Further reading on flying with oxygen
If you want to know more before you fly, The European Lung Foundation has a database of dozens of airline oxygen policies you can read.
There are indeed many other regulations that you’ll want to ask your airline about ahead of time. For example, passengers with advanced COPD may need to arrive at the airport earlier than other travellers. In some cases, you’ll be escorted through a different security process than the general public, and depending on your condition, you may be asked to board the plane before everyone else.
As you can see, there isn’t consistency among the airlines when it comes to the regulations of flying with COPD, so be sure to confirm the airline’s requirements several weeks before your flight, and remember that your doctor should be able to help you navigate these regulations.
Think About Medication
Make sure you organise medication for your trip and pack extra to cover potential delays or emergencies.
If you take prescription medication, you’ll need to:
- Take a list of your medication (proper names and brand names) and doses with you, and keep it in its original packaging
- Carry your medication in your hand luggage when travelling, where possible
- Get a doctor’s letter if you need to take liquid medicines exceeding 100 millilitres in your hand luggage
- Check with your doctor whether your medication is available at your destination and whether there are any restrictions on its import and use
- Get a letter from your doctor explaining your condition and confirming that you need the medication
- Take your repeat prescription with you in case of emergencies such as your medication getting lost
- Check whether any medication given abroad can be brought back into the UK, and if you are in any doubt, declare the medication at customs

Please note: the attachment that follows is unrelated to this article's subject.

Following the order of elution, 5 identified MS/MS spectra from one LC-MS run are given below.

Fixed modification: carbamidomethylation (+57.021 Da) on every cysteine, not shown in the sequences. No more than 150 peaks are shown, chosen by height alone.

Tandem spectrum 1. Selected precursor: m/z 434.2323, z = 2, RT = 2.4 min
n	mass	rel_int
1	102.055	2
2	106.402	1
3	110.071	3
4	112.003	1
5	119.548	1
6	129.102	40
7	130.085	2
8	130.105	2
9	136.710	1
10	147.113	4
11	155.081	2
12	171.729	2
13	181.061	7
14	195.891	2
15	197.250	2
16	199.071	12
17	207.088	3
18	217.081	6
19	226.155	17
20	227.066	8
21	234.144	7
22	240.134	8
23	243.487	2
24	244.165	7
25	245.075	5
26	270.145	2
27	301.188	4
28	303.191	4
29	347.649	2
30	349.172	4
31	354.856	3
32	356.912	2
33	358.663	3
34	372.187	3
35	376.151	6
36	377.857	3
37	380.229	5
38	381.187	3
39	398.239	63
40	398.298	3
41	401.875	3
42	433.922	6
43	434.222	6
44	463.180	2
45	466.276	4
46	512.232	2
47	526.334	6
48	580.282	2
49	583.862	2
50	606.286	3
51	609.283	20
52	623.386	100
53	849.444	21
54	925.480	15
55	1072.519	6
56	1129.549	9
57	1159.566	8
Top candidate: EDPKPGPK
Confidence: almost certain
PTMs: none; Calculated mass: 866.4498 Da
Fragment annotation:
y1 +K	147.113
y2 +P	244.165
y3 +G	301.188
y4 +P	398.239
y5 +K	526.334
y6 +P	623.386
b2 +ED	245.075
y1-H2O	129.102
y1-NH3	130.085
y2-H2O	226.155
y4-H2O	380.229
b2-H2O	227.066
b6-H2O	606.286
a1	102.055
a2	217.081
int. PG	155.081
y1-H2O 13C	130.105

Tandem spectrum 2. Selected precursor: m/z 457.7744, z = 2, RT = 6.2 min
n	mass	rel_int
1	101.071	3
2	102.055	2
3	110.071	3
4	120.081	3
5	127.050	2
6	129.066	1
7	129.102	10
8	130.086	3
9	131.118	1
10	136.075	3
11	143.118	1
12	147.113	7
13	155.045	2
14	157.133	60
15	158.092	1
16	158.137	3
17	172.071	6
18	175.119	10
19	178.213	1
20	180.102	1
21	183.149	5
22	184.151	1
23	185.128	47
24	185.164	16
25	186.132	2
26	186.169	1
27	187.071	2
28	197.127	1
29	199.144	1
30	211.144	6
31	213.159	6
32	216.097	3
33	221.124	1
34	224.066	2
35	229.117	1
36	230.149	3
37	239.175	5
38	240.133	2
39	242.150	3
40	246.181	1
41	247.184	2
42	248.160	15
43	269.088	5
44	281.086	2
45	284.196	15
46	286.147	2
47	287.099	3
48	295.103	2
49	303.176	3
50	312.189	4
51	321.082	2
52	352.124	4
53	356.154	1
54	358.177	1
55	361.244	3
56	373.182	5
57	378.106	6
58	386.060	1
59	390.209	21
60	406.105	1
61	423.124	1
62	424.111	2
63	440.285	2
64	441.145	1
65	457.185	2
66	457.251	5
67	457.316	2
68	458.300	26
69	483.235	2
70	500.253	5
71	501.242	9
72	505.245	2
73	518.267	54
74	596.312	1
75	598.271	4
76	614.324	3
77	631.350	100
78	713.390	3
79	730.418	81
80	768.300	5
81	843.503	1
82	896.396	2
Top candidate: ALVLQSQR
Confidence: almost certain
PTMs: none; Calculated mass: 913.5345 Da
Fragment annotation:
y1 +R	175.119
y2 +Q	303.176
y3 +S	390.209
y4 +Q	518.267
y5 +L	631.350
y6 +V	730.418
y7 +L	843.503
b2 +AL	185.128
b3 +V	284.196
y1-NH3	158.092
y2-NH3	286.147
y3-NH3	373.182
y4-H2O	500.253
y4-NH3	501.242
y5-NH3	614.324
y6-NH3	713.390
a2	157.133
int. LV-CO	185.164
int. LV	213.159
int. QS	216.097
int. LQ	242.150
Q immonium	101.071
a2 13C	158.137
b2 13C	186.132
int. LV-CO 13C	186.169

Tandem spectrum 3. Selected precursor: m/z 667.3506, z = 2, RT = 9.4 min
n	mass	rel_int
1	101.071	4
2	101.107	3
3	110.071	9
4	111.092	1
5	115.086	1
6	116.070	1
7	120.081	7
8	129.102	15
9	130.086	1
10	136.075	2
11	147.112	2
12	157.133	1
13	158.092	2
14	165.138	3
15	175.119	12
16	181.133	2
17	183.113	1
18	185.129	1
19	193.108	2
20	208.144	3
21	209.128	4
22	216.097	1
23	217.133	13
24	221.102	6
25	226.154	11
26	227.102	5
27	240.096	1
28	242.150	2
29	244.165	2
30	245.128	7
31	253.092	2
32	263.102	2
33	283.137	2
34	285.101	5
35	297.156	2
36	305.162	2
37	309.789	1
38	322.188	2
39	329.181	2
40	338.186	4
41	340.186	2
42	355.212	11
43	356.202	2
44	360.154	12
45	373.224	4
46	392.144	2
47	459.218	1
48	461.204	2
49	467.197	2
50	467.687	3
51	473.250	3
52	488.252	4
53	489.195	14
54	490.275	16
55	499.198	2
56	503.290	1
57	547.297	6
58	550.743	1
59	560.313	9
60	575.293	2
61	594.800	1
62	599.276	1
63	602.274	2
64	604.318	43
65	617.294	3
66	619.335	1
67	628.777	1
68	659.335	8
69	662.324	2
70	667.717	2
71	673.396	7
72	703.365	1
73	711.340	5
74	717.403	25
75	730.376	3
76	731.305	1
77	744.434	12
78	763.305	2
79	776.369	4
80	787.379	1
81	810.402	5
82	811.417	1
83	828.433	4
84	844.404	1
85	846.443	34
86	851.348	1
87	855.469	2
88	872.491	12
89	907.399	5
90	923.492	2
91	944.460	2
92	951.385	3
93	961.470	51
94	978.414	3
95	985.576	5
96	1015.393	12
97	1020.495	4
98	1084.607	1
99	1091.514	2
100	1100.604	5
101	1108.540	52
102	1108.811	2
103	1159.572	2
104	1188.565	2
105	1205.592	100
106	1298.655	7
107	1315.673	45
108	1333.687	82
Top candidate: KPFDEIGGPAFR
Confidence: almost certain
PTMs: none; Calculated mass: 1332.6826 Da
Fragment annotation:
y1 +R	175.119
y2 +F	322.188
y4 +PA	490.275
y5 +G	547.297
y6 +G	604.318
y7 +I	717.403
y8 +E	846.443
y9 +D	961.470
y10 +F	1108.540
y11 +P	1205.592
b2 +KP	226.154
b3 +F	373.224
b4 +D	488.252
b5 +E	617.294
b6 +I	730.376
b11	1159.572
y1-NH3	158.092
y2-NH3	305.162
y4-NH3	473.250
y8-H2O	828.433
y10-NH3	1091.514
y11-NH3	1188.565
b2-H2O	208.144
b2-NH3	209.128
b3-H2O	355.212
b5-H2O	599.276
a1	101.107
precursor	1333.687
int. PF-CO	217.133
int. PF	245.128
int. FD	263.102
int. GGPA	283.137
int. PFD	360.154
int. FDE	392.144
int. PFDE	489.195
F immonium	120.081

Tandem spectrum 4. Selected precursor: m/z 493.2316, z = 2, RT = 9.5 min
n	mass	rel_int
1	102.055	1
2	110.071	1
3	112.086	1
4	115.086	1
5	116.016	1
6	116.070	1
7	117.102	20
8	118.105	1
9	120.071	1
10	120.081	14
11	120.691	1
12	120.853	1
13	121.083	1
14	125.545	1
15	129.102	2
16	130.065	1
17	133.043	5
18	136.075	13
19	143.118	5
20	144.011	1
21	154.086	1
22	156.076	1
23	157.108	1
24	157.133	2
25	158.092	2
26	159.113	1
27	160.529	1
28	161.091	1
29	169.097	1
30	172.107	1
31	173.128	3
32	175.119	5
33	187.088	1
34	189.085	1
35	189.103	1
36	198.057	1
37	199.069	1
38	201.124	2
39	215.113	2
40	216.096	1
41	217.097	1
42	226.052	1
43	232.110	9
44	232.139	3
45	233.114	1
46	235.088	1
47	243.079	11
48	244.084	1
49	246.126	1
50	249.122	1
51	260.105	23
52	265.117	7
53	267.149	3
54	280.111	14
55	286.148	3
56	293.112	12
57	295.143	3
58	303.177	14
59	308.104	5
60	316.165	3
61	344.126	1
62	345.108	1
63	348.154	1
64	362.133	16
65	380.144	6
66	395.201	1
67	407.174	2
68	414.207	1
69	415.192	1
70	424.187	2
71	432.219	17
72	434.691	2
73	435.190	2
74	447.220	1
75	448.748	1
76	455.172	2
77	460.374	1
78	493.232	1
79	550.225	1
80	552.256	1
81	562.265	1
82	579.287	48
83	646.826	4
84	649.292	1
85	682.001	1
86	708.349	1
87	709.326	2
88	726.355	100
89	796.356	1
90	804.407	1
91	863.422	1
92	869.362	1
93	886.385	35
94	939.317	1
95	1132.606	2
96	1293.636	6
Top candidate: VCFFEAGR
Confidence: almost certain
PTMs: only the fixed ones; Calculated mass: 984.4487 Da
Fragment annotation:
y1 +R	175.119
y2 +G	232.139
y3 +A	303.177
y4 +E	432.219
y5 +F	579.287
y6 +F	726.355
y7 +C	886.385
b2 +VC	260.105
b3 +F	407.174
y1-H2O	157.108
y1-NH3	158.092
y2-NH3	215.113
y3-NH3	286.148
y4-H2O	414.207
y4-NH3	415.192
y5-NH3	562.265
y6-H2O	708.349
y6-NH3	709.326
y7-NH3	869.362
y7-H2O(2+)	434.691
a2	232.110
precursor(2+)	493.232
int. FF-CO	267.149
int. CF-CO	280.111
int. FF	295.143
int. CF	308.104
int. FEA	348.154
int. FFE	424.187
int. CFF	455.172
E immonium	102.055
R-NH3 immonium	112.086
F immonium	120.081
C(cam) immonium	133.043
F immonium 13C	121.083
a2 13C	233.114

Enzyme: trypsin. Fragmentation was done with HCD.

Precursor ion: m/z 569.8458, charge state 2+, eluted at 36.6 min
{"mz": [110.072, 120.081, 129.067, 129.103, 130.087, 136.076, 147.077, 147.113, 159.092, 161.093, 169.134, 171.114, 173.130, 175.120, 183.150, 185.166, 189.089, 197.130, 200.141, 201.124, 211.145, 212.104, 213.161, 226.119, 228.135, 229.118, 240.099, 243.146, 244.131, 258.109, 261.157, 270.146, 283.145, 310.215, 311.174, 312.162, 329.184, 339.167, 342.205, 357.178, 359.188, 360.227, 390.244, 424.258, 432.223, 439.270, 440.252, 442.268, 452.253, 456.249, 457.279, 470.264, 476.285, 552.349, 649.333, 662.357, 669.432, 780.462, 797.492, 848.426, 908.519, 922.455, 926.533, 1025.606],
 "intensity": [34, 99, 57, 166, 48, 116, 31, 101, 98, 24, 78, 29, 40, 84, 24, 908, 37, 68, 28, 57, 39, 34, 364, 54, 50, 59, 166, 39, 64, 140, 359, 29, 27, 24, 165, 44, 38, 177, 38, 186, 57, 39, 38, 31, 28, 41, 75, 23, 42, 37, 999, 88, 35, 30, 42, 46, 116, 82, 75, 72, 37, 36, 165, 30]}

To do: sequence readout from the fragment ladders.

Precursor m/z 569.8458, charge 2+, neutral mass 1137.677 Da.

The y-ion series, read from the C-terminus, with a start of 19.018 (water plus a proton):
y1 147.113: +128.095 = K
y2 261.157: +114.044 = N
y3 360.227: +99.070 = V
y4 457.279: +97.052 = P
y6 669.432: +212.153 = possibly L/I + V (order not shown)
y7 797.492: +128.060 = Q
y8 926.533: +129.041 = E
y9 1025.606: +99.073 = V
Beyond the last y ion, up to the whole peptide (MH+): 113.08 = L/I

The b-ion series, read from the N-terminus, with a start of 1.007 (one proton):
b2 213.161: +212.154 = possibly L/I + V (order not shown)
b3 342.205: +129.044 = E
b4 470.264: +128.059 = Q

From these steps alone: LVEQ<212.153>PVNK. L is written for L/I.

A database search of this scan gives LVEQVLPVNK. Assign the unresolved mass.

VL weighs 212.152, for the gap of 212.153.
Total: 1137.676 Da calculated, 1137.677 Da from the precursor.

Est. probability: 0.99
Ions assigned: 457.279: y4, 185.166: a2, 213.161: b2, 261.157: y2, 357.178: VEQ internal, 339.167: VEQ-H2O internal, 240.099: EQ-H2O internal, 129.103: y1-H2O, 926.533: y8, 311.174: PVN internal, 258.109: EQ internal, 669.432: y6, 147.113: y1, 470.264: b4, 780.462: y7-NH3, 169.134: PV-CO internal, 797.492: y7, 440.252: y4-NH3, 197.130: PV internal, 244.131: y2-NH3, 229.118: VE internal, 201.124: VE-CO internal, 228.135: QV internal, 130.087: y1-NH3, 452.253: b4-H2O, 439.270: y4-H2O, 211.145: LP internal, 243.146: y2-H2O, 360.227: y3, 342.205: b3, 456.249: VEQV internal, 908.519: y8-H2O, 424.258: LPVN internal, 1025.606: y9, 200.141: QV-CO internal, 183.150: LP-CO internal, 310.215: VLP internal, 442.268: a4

Bring a Friend
Flying with friends and family is a smart move for any traveller, but it’s especially helpful for people with COPD.
Even if they speak the same language, the locals at your destination may not understand the finer details of your condition. Bringing a friend on your journey helps both of you to travel safely – and it also makes the trip a lot more fun!
Create a Medical Information Card
When flying with COPD, you should expect the best but prepare for the worst.
You probably won’t use it, but flying with a medical information card or a simple COPD medical alert wristband could potentially save your life. A medical ID card is a small card kept in your wallet or purse that lists your name, your medical conditions, the medication you take, any allergies, and your doctor’s contact information. Wristbands quickly alert your condition to healthcare professionals.
If you’re travelling to a country that doesn’t speak English, consider using the backside of your medical ID to list the same information in the local language.
Layovers are stressful for any traveller, but they can be detrimental if you have COPD.
Try to book direct flights. If you must have a layover, a longer layover may be better than a shorter one, as your body will have more time to recover from the flight.
You can also plan the layover so that it’s at a smaller airport, which requires less walking from gate to gate.
Relax and Have Fun!
The best way to ruin any holiday is to spend your time worrying…
People flying with COPD have a few extra concerns than some travellers, but a solid travel plan can make all the difference.
And don’t forget, specialist COPD travel insurance can complete your preparations and let you focus on enjoying your trip!